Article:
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  1.    #1  
    Hi all,

    Ironic isn't it that perhaps the most successful chip maker/designer for PC/laptops would have such trouble breaking into the world of mobile and handhelds. It's an interesting read. I hope it works out for them, the more firms working on chip design the fast tech will grow and evolve.

    Take care,


    Intel smartphones are on the way--again
    by Brooke Crothers, March 25, 2011 4:00 AM PDT

    Intel smartphones are on the way--again | Nanotech - The Circuits Blog - CNET News

    Intel is getting ready to make a long-belated entry into the smartphone market with a new-and-improved chip. But the usual questions linger.

    A much-ballyhooed Intel-based phone from LG never materialized. Will one this time around?

    The most obvious ones are: Will it appear in a phone that is groundbreaking enough to entice buyers? And will this finally usher the world's largest chipmaker into one of the world's largest chip markets?

    The answers are hard to come by--Intel is saying little about the chip, due later this year, or about customers at this point--though the trends are clear. Market researcher IDC said in February that vendors shipped about 101 million smartphones during the fourth quarter of 2010, surpassing, for the first time, the 92 million PCs shipped during the same period.

    But Intel's reticence is understandable: it doesn't want to announce the chip without real phones in tow. Its current version of a chip slated for smartphones ("Moorestown") never found any top-tier takers in the phone industry, despite promises in 2009 that devices were in the works.

    Remember the LG phone that was preannounced two years ago? And that never appeared? Most people don't, but Intel and its rivals do. And that's a mistake Intel doesn't want to repeat. And that may also have been one of the contributing factors to this week's departure of the executive who headed up Intel's smartphone chip business.

    "They understand the boy-who-cried-wolf reputation [they've incurred], so they are really trying to coordinate chip announcements and [phone maker] announcements so they'll be taken seriously," said Mike Feibus, principal analyst at TechKnowledge Strategies, a marketing research firm.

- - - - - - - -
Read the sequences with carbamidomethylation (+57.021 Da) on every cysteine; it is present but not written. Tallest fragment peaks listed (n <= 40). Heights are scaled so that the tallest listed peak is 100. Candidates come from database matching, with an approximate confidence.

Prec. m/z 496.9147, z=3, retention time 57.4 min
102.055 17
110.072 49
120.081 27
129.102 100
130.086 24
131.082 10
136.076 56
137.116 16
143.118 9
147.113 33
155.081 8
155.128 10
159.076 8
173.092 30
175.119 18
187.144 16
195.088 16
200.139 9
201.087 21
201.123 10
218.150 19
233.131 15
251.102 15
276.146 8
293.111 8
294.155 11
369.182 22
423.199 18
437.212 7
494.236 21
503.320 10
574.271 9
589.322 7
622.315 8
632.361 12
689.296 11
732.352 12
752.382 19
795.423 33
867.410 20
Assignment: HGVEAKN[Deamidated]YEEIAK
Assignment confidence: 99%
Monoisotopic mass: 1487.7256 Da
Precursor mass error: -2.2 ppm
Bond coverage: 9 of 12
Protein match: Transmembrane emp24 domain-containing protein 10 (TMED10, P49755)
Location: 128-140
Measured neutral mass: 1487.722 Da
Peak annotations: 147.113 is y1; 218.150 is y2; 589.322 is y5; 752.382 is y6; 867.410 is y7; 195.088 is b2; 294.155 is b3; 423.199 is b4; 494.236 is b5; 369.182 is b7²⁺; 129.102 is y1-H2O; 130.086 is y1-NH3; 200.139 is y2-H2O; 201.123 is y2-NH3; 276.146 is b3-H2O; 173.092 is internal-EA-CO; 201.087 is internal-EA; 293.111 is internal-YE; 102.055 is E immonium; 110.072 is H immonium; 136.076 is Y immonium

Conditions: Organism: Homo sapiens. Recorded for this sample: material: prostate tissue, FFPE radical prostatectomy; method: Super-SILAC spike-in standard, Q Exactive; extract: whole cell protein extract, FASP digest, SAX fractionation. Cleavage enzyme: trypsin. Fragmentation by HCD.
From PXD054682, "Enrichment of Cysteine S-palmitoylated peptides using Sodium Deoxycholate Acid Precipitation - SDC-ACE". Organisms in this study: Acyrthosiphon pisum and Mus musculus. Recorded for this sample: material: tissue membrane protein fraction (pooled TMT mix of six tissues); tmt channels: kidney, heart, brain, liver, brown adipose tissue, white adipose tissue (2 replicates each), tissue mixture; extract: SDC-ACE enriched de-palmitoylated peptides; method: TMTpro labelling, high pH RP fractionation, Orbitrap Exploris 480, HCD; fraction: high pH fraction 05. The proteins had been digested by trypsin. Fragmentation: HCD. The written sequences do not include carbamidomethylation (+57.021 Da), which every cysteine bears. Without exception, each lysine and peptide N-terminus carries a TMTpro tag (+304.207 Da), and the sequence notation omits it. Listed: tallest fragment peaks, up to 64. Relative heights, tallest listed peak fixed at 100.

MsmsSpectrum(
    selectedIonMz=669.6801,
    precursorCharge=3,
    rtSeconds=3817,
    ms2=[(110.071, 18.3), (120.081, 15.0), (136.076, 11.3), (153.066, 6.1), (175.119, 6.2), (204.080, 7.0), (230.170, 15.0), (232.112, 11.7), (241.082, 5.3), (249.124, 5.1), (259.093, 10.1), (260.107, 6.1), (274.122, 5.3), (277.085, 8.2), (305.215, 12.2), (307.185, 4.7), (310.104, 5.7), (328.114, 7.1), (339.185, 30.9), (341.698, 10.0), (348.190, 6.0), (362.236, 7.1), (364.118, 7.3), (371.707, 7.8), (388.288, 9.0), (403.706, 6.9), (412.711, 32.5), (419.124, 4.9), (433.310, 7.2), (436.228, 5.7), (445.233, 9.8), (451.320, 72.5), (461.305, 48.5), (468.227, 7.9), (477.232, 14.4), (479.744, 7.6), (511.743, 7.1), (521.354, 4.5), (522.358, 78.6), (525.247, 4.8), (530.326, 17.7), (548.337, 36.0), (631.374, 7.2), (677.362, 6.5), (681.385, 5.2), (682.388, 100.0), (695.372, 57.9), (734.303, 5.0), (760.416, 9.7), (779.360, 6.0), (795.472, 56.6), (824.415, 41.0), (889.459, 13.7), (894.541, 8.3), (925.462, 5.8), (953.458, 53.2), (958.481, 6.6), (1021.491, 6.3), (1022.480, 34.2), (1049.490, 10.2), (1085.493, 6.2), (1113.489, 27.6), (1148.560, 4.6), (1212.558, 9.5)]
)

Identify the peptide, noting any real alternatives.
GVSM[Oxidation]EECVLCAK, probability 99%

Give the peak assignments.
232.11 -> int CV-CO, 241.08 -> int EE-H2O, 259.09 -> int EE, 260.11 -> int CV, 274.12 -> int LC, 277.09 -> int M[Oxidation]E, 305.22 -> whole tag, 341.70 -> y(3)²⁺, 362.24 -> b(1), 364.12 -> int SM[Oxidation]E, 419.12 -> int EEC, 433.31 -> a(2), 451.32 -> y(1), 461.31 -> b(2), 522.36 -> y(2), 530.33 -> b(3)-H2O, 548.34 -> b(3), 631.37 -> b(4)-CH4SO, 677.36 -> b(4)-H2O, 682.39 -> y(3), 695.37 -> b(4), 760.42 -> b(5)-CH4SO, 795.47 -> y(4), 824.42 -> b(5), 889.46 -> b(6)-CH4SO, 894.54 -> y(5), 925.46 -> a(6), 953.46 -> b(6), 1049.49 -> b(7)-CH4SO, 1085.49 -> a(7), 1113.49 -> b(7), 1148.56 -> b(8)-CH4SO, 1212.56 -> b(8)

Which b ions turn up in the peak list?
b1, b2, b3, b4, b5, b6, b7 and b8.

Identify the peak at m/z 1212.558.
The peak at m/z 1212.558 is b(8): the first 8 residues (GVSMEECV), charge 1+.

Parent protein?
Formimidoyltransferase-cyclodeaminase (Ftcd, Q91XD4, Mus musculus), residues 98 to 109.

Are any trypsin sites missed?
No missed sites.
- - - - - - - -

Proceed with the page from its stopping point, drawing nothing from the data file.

The description Intel currently provides of the chip is only about 30 words. "Medfield is Intel's smartphone chip manufactured on the company's leading-edge 32 [nanometer manufacturing] technology. It will deliver high performance and competitive low power."

    That vague description could imply a lot, however. Though Intel has not yet succeeded in making the kind of ultra-power-efficient chips required for smartphones, the company is arguably the world's premier chip manufacturer and building a low-power but very powerful processor is certainly a feat it's capable of. Competitors like Nvidia--whose chips currently power high-end smartphones from LG and Motorola--and Qualcomm do not make their own silicon and must compete to get silicon from the same manufacturing source.

    Important aspects of the silicon are the same, too. For example, the core of Nvidia's chip--based on a design from U.K.-based ARM--is essentially identical to ARM designs now being offered by rivals like Texas Instruments or Qualcomm.

    While this provides standardization for Android phone makers, it provides little wiggle room for chip differentiation. That's not the case for Intel's chip, which uses a proprietary in-house design built with in-house manufacturing facilities.

    "Moving the smartphone lineup to their leading-edge process plays a big role in making Medfield competitive," said Feibus.

    But others have doubts about how serious Intel is about chip designs in this area and how willing it is to tap into the meat of its most cutting-edge manufacturing tech, which is allocated mostly to its much more lucrative laptop PC silicon--a market it comfortably dominates with little competition.

    "In order to be competitive, Medfield should be 22 nanometer," said Linley Gwennap, principal analyst at chip consulting firm The Linley Group, referring to Intel's most advanced manufacturing tech, which is due later this year.

    "Intel's going to be doing 22 nanometer PC products at the end of this year [but] they're not using their leading edge technology on the [Medfield] stuff," said Gwennap.

    Another question is whether Intel will immediately crank out a dual-core processor--a specification that has become de rigeur for high-end smartphones from Motorola and is expected for upcoming Apple iPhones. "They're focusing on cutting power in this release (Medfield). So it's going to be hard for them to do anything that increases power," added Gwennap, who thinks it will be single core initially.

    And Intel is still a long way from becoming a well-rounded phone chip supplier like Qualcomm, which supplies the entire gamut of phone chips, from the most pedestrian feature phones to the slickest smartphones and tablets. Though the wireless tech Intel acquired this year from Infineon should help it compete against cell phone chip stalwarts, it provides little more than parity.